• Or that a happier, more motivated workforce in one unit achieved 30% more output and better quality results than an exact equivalent elsewhere
  • But NHS managers are not armed with such information
  • Instead, one reads of hospitals claiming to be working at 98% capacity (how does one even calculate such a figure?), presumably because their staff are ‘working their socks off’, exhausted and demotivated, their beds are all full and queues are getting longer and longer – so it’s an understandable claim:
    • But one also reads of staff that spend lots of their time form-filling rather than being with patients which they much prefer – how much time? – and who uses that data collected, for what?
    • And how much time is spent occupying hospital beds by patients who could be recovering at home, where they would prefer to be, if adequate social care was available? – factual evidence is needed, not anecdotal
  • Typical, reasonable questions, but no clear answers as far as I know  
  • So we suggest the following first steps towards the big changes needed?
    • NHS managers at all levels evolve a set of productivity measures they and their teams can monitor, covering their specific task unit and key factors under their control
      • They don’t need, or want, blizzards of measures and associated targets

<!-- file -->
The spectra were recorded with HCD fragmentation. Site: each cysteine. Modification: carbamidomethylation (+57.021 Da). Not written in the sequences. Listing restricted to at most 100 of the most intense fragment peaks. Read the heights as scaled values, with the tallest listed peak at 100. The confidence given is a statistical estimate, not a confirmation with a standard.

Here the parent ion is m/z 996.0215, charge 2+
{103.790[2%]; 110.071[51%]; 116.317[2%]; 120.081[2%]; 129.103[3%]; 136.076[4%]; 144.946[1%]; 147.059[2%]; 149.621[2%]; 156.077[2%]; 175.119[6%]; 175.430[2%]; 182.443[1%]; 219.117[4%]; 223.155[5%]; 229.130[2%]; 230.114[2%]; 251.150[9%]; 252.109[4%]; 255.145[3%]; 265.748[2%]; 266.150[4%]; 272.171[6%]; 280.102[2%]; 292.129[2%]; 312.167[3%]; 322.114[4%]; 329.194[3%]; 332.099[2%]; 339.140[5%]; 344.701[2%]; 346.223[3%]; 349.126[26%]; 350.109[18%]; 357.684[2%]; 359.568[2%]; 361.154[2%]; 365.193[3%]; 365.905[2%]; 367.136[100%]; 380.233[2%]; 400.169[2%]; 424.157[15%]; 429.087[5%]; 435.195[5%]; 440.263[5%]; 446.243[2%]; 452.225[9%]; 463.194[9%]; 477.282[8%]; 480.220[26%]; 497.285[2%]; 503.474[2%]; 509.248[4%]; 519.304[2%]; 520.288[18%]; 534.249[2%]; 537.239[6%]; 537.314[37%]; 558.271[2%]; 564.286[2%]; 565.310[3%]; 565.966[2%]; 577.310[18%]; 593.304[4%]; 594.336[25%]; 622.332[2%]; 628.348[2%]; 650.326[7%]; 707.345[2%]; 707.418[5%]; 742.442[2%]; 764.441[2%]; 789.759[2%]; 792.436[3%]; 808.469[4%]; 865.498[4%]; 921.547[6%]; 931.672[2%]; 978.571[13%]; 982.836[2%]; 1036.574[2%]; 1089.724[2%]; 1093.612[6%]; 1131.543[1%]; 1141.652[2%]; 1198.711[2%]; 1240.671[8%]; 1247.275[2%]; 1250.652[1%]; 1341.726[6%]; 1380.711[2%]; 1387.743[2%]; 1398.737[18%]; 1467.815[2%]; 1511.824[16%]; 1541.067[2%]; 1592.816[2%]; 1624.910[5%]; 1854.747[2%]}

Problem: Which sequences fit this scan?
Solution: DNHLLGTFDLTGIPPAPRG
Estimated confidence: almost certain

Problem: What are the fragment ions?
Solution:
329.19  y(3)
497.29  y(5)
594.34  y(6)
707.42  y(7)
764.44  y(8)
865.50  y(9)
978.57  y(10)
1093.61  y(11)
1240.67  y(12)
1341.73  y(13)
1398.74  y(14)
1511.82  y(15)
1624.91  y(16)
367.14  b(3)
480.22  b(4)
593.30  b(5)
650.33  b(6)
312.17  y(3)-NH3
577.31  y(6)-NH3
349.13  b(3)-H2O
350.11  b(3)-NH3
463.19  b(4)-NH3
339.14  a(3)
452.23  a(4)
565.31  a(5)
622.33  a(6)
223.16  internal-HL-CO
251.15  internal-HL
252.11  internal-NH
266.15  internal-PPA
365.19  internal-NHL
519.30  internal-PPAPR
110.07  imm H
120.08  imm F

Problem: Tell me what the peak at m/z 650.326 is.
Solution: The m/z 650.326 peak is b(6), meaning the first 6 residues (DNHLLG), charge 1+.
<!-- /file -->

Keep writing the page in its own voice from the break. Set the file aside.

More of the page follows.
• A set of around 10 measures per manager should suffice, enabling them to cut waste, optimise use of existing resources available to them and invest for even better results when cash is available
    • The overarching aims of each set should be to prompt action where most needed:
      • To meet public expectations of the NHS 
      • To establish and maintain a motivated workforce 
  • To help do this, it is worth considering the following list of public expectations for NHS service and quality levels taken from a long letter to The Times by a Dr A Inwald:
Outcomes the public wants of the NHS – ‘Inwald’s list’

  • Easy access to and sympathetic time with his GP
  • If necessary, referral to a good quality consultant at his local hospital
  • An appointment within 4 weeks for most conditions, and this appointment not to be cancelled or postponed at the last minute
  • To be seen on time, and be given enough time with the consultant:
    • To explain his condition
    • To be examined
    • To have a discussion about the treatment needed
  • To have all investigations, including blood tests, X-rays and scans etc completed within 2 to 4 weeks
  • If need to be admitted, to be given an admission date and time within 2 to 4 weeks which will not be postponed or cancelled – not to be told to go home and come back another day when a bed might become available
  • To be welcomed to a clean, single-sex ward managed by an experienced sister with authority over all the staff in her ward, including cleaners and junior doctors
  • The toilets and ward to conform to the highest standards of hygiene
  • If need surgery, to know that administrative staff cannot close the operating theatres to save money or postpone surgery because there aren’t enough post-op beds available
  • If have to attend the A&E department in an emergency, to receive prompt care in a clean and well-run hygienic facility
  •  And any surgery or treatment to be successful
  • The above list covers most of what the general public would like when needing treatment by their local NHS services
  • It’s probably also what most NHS staff would like to offer them